After the victory at Chaeronea, Philip and Alexander marched unopposed into the Peloponnese, welcomed by all cities; however, when they reached Sparta , they were refused, but did not resort to war.  At Corinth , Philip established a "Hellenic Alliance" (modelled on the old anti-Persian alliance of the Greco-Persian Wars ), which included most Greek city-states except Sparta. Philip was then named Hegemon (often translated as "Supreme Commander") of this league (known by modern scholars as the League of Corinth ), and announced his plans to attack the Persian Empire .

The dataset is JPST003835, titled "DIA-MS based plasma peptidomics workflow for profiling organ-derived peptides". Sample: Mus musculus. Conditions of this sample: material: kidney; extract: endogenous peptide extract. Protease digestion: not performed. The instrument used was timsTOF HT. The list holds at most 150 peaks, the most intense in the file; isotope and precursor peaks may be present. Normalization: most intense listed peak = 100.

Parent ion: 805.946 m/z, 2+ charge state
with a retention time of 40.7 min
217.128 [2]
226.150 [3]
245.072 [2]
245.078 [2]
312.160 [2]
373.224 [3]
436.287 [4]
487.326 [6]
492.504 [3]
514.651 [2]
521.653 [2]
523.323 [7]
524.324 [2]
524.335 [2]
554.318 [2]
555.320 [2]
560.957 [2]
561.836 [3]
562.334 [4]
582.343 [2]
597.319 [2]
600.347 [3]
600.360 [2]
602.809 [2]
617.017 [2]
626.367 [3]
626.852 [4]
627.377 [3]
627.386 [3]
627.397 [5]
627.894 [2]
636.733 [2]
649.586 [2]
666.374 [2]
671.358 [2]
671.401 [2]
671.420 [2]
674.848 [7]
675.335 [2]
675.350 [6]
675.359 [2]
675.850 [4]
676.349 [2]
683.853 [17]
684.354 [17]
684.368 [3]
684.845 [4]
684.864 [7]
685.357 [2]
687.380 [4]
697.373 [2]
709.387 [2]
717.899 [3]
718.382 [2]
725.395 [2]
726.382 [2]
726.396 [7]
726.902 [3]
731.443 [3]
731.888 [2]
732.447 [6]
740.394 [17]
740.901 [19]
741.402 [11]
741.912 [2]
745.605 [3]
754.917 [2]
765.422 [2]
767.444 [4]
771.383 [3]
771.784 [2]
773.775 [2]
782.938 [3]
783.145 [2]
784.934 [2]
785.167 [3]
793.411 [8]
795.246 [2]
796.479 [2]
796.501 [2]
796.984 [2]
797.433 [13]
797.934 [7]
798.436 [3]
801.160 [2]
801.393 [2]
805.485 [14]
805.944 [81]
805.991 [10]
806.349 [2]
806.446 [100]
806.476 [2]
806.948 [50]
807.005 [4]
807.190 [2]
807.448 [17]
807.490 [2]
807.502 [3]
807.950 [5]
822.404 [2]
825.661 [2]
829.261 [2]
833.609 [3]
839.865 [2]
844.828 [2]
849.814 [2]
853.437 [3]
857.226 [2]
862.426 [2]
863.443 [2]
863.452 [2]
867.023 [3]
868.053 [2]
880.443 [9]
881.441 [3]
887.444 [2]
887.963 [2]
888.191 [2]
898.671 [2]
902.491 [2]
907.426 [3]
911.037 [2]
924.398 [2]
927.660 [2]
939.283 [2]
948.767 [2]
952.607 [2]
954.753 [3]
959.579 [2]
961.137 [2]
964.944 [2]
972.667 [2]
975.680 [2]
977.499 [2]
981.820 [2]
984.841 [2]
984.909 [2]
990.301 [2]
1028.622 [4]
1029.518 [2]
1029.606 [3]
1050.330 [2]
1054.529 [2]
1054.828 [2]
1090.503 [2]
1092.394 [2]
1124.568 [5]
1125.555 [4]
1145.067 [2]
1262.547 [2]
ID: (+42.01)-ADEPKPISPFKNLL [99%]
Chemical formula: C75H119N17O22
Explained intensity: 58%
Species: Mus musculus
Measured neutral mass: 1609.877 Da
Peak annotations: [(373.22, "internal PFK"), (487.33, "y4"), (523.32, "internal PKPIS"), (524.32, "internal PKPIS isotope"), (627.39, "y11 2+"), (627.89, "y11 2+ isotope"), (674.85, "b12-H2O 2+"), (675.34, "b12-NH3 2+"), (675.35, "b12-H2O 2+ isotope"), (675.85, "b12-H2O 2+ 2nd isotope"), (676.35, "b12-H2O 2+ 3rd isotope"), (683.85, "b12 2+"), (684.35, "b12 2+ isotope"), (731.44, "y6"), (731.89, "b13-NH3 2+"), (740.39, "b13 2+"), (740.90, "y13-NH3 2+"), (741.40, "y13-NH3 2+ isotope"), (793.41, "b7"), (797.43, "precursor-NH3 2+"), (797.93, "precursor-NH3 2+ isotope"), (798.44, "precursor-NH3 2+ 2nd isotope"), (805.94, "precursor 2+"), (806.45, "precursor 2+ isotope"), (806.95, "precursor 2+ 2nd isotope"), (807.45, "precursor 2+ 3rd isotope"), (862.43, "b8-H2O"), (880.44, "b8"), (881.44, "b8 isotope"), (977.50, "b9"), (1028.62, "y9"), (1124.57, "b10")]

Until recently historians dismissed the story of the Styx water-poisoning as a fiction, possibly a political smear designed to harm Antipater and Cassander. Both were contestants for power in the era after Alexander’s death and had many enemies, especially Olympias, Alexander’s vengeful mother (who, perhaps to help foster the idea of Antipater’s family’s guilt, eventually had Iollas’ grave dug up and his ashes scattered to the wind). Even the idea that ordinary Greek river water could have toxic properties seemed absurd. In 1913 the distinguished classicist . Frazer declared that the waters the Greeks identified as the Styx, today called Blackwater or Mavroneri, contained no toxins and there the matter rested for almost a century.